Quaternary Ammonium Compounds
Quaternary ammonium cations, also known as quaternary ammonium salts, quaternary ammonium
compounds or "Quats", are salts of quaternary ammonium cations with an anion.
The quats are ammonium compounds in which four organic groups are linked to a nitrogen atom that
produces a positively charged ion (cation). In these quaternary ammonium compounds, the organic
radical is the cation, and chlorine is usually the anion.
Quats are positively charged ions of the structure NR4+ with R being alkyl groups. Unlike ammonium
NH3 itself and primary, secondary, or tertiary ammonium cations, the quaternary ammonium cations
are permanently charged, independent of the pH of their solution and they are stable with a long shelf
life. Quaternary ammonium cations are synthesized by complete alkylation of ammonia or other
Any or all of the R groups may be the same or different alkyl groups. Also, any of the R groups may be
Large quaternary ammonium salts are typically obtained by alkylating tertiary amines. This process
begins with a tertiary amine, to which is added a cationic alkyl group from an alkyl chloride. Typically
one of the alkyl groups on the amine is larger than the rest. The equation for this is:
The general formula of a quaternary ammonium compound (quat) is:
RN(CH3)2 + ClR N(CH3)2R2 + Cl−
where R is the large alkyl group.
They are good penetrants and, thus, have value for porous surfaces. They are natural wetting agents
with built-in detergent properties and are referred to as synthetic surface-active agents. Thus, they can
be applied through foaming.
The majority of applications for quaternary ammonium compounds (Quats) are related to their very
strong affinity for surfaces, which makes them powerful surfactants. The quaternary ammonium
compounds adsorb on almost any surface resulting in the formation of a monolayer. As most surfaces,
including skin, mucosa and hair, are charged negatively, they attract the positively charged quaternary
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General structure and examples of quaternary ammonium compounds (QACs)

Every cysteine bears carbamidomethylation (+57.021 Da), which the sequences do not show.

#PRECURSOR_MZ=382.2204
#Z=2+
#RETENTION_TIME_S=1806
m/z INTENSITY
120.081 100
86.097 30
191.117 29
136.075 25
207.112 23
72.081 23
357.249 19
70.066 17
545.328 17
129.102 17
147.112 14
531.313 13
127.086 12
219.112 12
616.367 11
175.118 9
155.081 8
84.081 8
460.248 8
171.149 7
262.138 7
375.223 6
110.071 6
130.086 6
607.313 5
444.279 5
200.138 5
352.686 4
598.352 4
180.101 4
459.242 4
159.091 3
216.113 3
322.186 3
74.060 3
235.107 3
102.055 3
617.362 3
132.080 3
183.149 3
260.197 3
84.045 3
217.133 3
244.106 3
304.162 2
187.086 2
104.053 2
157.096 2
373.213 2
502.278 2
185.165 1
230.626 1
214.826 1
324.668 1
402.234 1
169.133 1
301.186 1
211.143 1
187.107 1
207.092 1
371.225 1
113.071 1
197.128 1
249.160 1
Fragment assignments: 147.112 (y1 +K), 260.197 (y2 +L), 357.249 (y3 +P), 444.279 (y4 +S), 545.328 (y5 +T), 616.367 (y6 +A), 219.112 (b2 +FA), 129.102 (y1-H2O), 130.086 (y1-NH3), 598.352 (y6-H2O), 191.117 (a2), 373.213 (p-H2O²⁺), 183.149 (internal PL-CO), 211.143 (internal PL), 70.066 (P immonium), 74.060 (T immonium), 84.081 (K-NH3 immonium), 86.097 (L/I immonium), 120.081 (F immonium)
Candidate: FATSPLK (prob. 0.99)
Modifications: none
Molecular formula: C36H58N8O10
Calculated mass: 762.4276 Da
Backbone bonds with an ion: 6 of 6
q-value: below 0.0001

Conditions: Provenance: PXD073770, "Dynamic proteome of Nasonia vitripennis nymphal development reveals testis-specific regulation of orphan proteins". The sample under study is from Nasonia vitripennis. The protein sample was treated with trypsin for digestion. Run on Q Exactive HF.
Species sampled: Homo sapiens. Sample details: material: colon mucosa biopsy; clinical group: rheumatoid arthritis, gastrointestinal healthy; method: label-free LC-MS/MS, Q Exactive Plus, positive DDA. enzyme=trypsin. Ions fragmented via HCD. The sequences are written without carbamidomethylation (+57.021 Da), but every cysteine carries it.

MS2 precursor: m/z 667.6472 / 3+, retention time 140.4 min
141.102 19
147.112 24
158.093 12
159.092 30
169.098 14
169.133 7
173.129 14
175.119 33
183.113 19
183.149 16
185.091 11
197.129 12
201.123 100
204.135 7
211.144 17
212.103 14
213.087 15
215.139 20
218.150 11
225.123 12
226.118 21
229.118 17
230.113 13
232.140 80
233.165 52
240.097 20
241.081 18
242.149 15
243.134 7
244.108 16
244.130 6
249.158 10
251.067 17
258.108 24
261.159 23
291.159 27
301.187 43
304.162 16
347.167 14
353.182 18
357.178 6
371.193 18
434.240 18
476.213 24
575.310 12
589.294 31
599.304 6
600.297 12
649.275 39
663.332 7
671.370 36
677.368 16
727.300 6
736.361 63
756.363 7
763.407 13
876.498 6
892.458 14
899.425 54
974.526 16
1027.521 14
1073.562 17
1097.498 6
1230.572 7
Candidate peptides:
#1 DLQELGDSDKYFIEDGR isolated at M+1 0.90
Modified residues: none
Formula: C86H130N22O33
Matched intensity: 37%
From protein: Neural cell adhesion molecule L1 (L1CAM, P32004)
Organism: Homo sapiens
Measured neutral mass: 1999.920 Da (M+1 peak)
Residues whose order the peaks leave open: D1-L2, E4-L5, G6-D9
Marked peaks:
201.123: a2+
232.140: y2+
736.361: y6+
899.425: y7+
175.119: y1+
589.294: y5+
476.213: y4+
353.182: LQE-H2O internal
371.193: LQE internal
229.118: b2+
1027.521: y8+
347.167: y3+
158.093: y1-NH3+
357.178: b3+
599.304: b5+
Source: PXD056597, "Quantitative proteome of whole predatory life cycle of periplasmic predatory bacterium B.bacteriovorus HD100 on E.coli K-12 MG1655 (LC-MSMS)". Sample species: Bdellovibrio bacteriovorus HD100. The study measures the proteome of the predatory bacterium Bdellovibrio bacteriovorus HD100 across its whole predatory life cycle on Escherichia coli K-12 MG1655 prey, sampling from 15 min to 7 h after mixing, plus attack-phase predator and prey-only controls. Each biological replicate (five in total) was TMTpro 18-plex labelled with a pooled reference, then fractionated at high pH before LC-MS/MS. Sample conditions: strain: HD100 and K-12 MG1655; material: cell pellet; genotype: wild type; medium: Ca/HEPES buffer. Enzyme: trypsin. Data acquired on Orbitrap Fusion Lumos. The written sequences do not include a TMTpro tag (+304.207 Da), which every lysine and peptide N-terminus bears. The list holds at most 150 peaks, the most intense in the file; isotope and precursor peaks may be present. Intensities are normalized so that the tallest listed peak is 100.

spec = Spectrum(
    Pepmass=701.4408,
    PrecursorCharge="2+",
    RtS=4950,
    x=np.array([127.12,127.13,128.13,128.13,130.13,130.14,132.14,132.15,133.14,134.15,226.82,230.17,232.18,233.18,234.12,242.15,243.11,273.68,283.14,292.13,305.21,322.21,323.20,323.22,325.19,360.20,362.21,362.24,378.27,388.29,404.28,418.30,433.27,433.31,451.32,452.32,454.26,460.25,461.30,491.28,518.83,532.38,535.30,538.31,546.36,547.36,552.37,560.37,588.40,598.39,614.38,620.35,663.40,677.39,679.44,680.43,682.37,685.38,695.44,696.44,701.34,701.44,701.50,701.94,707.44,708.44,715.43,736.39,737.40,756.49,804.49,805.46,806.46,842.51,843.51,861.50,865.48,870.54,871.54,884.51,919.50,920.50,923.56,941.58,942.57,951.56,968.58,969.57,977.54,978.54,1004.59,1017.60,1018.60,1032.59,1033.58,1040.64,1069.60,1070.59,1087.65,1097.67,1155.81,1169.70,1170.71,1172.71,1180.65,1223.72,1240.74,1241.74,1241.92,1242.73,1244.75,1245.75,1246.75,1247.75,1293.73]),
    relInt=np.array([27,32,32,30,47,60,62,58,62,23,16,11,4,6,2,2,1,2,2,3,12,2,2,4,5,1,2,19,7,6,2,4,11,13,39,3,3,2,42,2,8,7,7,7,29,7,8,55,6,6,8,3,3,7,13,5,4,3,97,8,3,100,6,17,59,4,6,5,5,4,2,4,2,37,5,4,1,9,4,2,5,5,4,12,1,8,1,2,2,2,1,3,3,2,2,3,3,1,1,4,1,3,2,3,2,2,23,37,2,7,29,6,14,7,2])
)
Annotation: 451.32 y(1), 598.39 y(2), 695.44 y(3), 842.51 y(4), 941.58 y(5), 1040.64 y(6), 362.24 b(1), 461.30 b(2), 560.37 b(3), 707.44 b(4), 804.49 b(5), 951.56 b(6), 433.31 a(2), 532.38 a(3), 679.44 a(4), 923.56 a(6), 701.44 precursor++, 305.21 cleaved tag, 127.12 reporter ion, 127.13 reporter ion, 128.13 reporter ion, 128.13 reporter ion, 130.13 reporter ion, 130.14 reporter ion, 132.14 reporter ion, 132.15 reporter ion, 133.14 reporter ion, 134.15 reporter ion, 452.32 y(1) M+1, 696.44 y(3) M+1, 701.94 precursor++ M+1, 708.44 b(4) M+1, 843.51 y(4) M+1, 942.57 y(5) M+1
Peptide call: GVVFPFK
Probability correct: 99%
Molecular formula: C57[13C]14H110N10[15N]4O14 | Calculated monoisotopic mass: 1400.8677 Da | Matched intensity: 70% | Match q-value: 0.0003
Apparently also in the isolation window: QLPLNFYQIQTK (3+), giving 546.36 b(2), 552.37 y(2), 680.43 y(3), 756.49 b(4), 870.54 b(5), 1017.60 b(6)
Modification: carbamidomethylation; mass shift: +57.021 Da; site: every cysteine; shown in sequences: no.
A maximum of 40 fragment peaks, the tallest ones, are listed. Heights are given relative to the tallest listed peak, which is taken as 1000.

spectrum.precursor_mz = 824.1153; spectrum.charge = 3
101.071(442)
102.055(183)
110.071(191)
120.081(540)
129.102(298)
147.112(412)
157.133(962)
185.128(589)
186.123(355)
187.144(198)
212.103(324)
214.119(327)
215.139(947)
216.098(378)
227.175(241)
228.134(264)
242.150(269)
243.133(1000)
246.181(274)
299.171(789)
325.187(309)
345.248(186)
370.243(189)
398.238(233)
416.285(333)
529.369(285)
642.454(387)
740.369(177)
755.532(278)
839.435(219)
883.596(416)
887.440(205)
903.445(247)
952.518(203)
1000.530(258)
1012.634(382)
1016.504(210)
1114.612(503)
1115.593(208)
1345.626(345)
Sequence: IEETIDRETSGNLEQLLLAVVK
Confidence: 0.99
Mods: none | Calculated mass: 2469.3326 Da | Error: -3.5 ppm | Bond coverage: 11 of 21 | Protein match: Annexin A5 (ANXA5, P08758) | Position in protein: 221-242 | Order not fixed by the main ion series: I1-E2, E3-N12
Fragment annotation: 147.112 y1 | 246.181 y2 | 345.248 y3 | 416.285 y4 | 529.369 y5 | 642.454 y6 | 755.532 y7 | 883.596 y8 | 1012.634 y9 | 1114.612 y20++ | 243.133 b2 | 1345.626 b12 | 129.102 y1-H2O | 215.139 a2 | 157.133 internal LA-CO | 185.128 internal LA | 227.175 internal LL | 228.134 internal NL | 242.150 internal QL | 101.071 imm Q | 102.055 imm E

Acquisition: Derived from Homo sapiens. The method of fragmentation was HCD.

The quaternary ammonium compounds contain a hydrophobic has an oily character and thus it repels
water. When absorbed on surfaces this oily group extends outwards from the surface as illustrated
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The formation of this monolayer of oil and the neutralization of surfaces, as well as their good wetting
and adhesive properties, form the basis for the utilization of quaternary ammonium compounds
(Quats) in many different fields of application.
Certain long alkyl chain quaternary ammonium compounds are used as antimicrobials and
disinfectants. For a QAC to have a high antimicrobial activity, at least one of the R groups must have a
chain length in the range C8 to C18
The bactericidal action of quaternary compounds has been attributed to inactivation of energy-
producing enzymes, denaturation of proteins, and disruption of the cell membrane. These agents are
bacteriostatic, fungistatic, and sporistatic and also inhibit algae. They are bactericidal for gram-positive
bacteria and moderately active against gram-negative bacteria (such as E. coli, P. aeruginosa and S.
Typhimurium). Lipophilic viruses (such as herpes simplex, vaccinia, influenza and adenoviruses) are
inactivated. They are not tuberculocidal or sporicidal, and they do not inactivate hydrophilic viruses.
The quats act against microorganisms differently than do chlorine and iodine compounds. They form a
residual antimicrobial film after being applied to surfaces. Although the film is bacteriostatic, these
compounds are selective in the destruction of various microorganisms. The quats do not kill bacterial
spores but can inhibit their growth. Quaternary ammonium compounds are more stable in the
presence of organic matter than are chlorine and iodine sanitizers, although their bactericidal
effectiveness is impaired by the presence of organic matter. Stainless steel and polycarbonate are
more readily sanitized by the quats than are either the abraded polycarbonate or mineral resin
Quats are nonconcorrosive and nonirritating to the skin, and have no taste or odor in use dilutions.
The concentration of quat solutions is easy to measure. The quats are low in toxicity and can be
neutralized or made ineffective by using any anionic detergent. Quat sanitizers are generally more
effective in the alkaline pH range. However the effect of pH may vary with bacterial species, with
gram-negative bacteria being more susceptible to quats in the acid pH range and gram-positive
microbes in the alkaline range.
They are inactivated by anionic detergents (soaps), by many nonionic detergents, and by calcium,
magnesium, ferric, and aluminum ions. Also, they are not recommended to be used in hard water.
Effective levels are at 200 ppm.
The quaternary ammonium compounds should not be combined with cleaning compounds for
subsequent cleaning and sanitizing because they are inactivated through detergent ingredients such
as anionic wetting agents. However, an increase in alkalinity through formulation with compatible
detergents may enhance the bactericidal activity of the quats.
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The quats have the following major advantages:
Colorless and odorless
Stable against reaction with organic matter
Resistant to corrosion of metals and not affected by hard water
Stable against temperature fluctuation with a long shelf life
Nonirritating to the skin
Effective at a high pH with detergency and soil penetration ability
Effective against mold growth
Good surfactants that provide a residual antimicrobial film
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